Help for the helpless

Supporting a family member with depression does not have to be an isolated battle.

Two women stroll in the rain in Jerusalem (photo credit: Marc Israel Sellem)
Two women stroll in the rain in Jerusalem
(photo credit: Marc Israel Sellem)

Judy, a 55-year-old schoolteacher, called for a consultation. More than a year ago, her husband Yitzchak, 58, had been laid off from his job as a mechanical engineer and had been unable to find any work.

“He sits home all day, totally bored and depressed,” she said. “He has lost several kilos because he doesn’t feel like eating, and he feels that his productive life is over.”
Judy stated that she was really frightened, having never seen her husband like this before. She was worried that he might hurt himself. She tried desperately to get him to seek help, but he refused, stating that nothing was wrong. She asked me what she could do to get her husband to do so.
Everyone occasionally feels blue or sad. But these feelings are usually short-lived and pass within a couple of days. In contrast, clinical depression, like the kind of debilitating depression that Yitzchak has, lingers on, interfering with daily functioning and causing emotional pain and mayhem for both the depressed person and those who care about him/her.
Scientific studies have shown that depression does run in families, so there are definitely genetic factors at work. However, while it is well established that people may have a biological vulnerability to becoming depressed, psychosocial factors are usually the culprits that trigger the condition.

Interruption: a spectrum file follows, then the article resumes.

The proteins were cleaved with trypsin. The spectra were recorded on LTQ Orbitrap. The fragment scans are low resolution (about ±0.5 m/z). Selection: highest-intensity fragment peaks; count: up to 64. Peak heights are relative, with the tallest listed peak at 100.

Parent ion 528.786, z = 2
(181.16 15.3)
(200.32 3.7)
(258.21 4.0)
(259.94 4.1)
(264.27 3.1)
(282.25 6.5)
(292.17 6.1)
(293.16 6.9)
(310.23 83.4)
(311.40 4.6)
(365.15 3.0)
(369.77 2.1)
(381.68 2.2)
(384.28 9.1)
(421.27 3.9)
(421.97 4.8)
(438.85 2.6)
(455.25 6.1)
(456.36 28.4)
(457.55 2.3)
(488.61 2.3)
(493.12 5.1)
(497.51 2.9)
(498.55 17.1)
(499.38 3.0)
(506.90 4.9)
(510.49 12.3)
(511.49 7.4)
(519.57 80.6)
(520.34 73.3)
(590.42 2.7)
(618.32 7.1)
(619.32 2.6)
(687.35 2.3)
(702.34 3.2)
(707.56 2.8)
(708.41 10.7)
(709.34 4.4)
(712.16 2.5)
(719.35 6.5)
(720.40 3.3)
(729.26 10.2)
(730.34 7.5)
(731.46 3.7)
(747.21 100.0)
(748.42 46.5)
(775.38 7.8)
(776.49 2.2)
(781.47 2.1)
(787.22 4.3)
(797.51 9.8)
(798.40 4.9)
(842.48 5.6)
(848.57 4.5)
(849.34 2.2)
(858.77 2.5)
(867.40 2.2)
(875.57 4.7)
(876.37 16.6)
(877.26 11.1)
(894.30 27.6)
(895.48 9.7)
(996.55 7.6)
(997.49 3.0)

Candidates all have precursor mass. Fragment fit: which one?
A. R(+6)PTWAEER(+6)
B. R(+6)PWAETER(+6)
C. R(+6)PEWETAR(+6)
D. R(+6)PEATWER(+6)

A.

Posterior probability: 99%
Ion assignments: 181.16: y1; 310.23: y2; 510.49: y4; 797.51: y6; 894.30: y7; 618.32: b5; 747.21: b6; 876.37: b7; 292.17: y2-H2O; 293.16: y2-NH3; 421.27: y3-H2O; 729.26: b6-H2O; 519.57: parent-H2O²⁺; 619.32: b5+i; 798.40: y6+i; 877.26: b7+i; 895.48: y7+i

Yitzchak is not alone; the prevalence of clinical depression is staggering. Fourteen percent of the world’s total population will suffer from it sometime during their lives. Two-thirds of people with clinical depression, unfortunately, never seek any professional help. This is tragic, since 80% of those afflicted who seek treatment improve, usually within weeks. Without treatment, symptoms can persist for weeks, months or years. In fact, two-thirds of all suicides are related to depression.
The two most common types of depression are major depressive disorder and dysthymic disorder.
Major depressive disorder, which affects about 6% to 7% of the general population each year, is characterized by a combination of symptoms that interfere with a person’s ability to work, sleep, study, eat, and enjoy once-pleasurable activities.
Major depression is disabling and prevents a person from functioning normally.
Some people may experience a single episode within their lifetime, but more often a person will have multiple episodes. Major depression is often triggered by a major loss or change in one’s emotional life and/or physical health, when the person’s normal coping defenses become overpowered. Yitzchak had major depression.
Dysthymic disorder, which mental health practitioners also call chronic lowgrade depression, affects 3% to 6% of the population every year. It is characterized by long-term (two years or longer) symptoms of depression, but is not full-blown enough to disable the individual the way a major depression does.
Other types of depression include minor depression, psychotic depression, postpartum depression, seasonal affective depression and bipolar depression.